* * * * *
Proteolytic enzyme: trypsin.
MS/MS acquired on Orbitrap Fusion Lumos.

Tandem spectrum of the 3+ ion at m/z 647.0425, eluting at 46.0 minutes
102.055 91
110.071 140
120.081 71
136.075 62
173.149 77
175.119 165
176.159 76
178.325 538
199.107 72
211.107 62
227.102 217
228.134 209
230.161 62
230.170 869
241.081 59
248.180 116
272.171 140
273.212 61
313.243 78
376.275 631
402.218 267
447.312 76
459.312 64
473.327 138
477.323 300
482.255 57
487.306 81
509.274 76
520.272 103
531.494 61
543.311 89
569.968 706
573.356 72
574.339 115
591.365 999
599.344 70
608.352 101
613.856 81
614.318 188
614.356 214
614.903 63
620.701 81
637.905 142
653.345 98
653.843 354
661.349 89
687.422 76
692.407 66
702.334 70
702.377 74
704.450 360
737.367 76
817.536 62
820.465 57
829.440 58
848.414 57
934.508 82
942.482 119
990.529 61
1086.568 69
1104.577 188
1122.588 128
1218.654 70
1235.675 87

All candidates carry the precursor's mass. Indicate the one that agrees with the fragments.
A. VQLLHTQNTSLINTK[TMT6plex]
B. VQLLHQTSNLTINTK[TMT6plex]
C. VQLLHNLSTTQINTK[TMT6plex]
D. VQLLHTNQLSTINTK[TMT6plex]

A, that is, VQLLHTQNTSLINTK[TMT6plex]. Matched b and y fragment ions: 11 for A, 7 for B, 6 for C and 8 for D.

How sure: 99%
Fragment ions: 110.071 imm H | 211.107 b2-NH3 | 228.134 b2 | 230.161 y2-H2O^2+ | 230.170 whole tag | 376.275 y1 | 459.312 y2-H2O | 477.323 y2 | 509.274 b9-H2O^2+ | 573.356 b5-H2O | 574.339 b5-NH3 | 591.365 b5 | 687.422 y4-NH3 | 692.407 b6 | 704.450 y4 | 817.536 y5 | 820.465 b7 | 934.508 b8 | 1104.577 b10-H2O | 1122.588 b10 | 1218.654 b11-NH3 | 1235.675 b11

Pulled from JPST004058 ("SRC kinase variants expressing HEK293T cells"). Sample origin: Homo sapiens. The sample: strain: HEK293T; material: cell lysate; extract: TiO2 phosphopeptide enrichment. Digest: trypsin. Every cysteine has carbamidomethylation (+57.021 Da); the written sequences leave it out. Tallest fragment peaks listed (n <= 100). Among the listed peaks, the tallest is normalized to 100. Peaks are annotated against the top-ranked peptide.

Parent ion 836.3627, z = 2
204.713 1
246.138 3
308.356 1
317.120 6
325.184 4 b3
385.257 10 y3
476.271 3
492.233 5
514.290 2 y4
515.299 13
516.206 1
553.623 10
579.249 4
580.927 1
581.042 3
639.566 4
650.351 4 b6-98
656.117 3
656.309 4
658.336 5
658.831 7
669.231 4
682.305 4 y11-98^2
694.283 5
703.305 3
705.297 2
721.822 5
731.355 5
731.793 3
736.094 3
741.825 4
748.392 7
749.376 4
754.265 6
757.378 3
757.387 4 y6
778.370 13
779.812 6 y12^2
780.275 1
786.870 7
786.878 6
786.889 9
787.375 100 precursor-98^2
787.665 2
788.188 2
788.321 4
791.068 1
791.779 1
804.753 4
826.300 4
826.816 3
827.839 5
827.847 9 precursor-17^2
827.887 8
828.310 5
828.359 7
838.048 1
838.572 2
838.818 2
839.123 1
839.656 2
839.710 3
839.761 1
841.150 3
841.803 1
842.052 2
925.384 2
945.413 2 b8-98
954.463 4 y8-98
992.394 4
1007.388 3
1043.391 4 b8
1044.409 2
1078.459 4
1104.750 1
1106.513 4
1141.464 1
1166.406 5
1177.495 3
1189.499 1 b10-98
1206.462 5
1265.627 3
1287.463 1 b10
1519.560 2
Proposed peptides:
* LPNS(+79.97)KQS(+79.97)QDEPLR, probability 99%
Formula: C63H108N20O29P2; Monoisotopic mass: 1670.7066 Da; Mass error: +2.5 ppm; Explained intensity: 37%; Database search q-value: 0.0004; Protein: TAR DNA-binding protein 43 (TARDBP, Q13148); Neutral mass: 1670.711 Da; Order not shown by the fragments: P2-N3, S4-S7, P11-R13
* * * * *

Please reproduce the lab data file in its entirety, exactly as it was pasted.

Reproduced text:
Proteolytic enzyme: trypsin.
MS/MS acquired on Orbitrap Fusion Lumos.

Tandem spectrum of the 3+ ion at m/z 647.0425, eluting at 46.0 minutes
102.055 91
110.071 140
120.081 71
136.075 62
173.149 77
175.119 165
176.159 76
178.325 538
199.107 72
211.107 62
227.102 217
228.134 209
230.161 62
230.170 869
241.081 59
248.180 116
272.171 140
273.212 61
313.243 78
376.275 631
402.218 267
447.312 76
459.312 64
473.327 138
477.323 300
482.255 57
487.306 81
509.274 76
520.272 103
531.494 61
543.311 89
569.968 706
573.356 72
574.339 115
591.365 999
599.344 70
608.352 101
613.856 81
614.318 188
614.356 214
614.903 63
620.701 81
637.905 142
653.345 98
653.843 354
661.349 89
687.422 76
692.407 66
702.334 70
702.377 74
704.450 360
737.367 76
817.536 62
820.465 57
829.440 58
848.414 57
934.508 82
942.482 119
990.529 61
1086.568 69
1104.577 188
1122.588 128
1218.654 70
1235.675 87

All candidates carry the precursor's mass. Indicate the one that agrees with the fragments.
A. VQLLHTQNTSLINTK[TMT6plex]
B. VQLLHQTSNLTINTK[TMT6plex]
C. VQLLHNLSTTQINTK[TMT6plex]
D. VQLLHTNQLSTINTK[TMT6plex]

A, that is, VQLLHTQNTSLINTK[TMT6plex]. Matched b and y fragment ions: 11 for A, 7 for B, 6 for C and 8 for D.

How sure: 99%
Fragment ions: 110.071 imm H | 211.107 b2-NH3 | 228.134 b2 | 230.161 y2-H2O^2+ | 230.170 whole tag | 376.275 y1 | 459.312 y2-H2O | 477.323 y2 | 509.274 b9-H2O^2+ | 573.356 b5-H2O | 574.339 b5-NH3 | 591.365 b5 | 687.422 y4-NH3 | 692.407 b6 | 704.450 y4 | 817.536 y5 | 820.465 b7 | 934.508 b8 | 1104.577 b10-H2O | 1122.588 b10 | 1218.654 b11-NH3 | 1235.675 b11

Pulled from JPST004058 ("SRC kinase variants expressing HEK293T cells"). Sample origin: Homo sapiens. The sample: strain: HEK293T; material: cell lysate; extract: TiO2 phosphopeptide enrichment. Digest: trypsin. Every cysteine has carbamidomethylation (+57.021 Da); the written sequences leave it out. Tallest fragment peaks listed (n <= 100). Among the listed peaks, the tallest is normalized to 100. Peaks are annotated against the top-ranked peptide.

Parent ion 836.3627, z = 2
204.713 1
246.138 3
308.356 1
317.120 6
325.184 4 b3
385.257 10 y3
476.271 3
492.233 5
514.290 2 y4
515.299 13
516.206 1
553.623 10
579.249 4
580.927 1
581.042 3
639.566 4
650.351 4 b6-98
656.117 3
656.309 4
658.336 5
658.831 7
669.231 4
682.305 4 y11-98^2
694.283 5
703.305 3
705.297 2
721.822 5
731.355 5
731.793 3
736.094 3
741.825 4
748.392 7
749.376 4
754.265 6
757.378 3
757.387 4 y6
778.370 13
779.812 6 y12^2
780.275 1
786.870 7
786.878 6
786.889 9
787.375 100 precursor-98^2
787.665 2
788.188 2
788.321 4
791.068 1
791.779 1
804.753 4
826.300 4
826.816 3
827.839 5
827.847 9 precursor-17^2
827.887 8
828.310 5
828.359 7
838.048 1
838.572 2
838.818 2
839.123 1
839.656 2
839.710 3
839.761 1
841.150 3
841.803 1
842.052 2
925.384 2
945.413 2 b8-98
954.463 4 y8-98
992.394 4
1007.388 3
1043.391 4 b8
1044.409 2
1078.459 4
1104.750 1
1106.513 4
1141.464 1
1166.406 5
1177.495 3
1189.499 1 b10-98
1206.462 5
1265.627 3
1287.463 1 b10
1519.560 2
Proposed peptides:
* LPNS(+79.97)KQS(+79.97)QDEPLR, probability 99%
Formula: C63H108N20O29P2; Monoisotopic mass: 1670.7066 Da; Mass error: +2.5 ppm; Explained intensity: 37%; Database search q-value: 0.0004; Protein: TAR DNA-binding protein 43 (TARDBP, Q13148); Neutral mass: 1670.711 Da; Order not shown by the fragments: P2-N3, S4-S7, P11-R13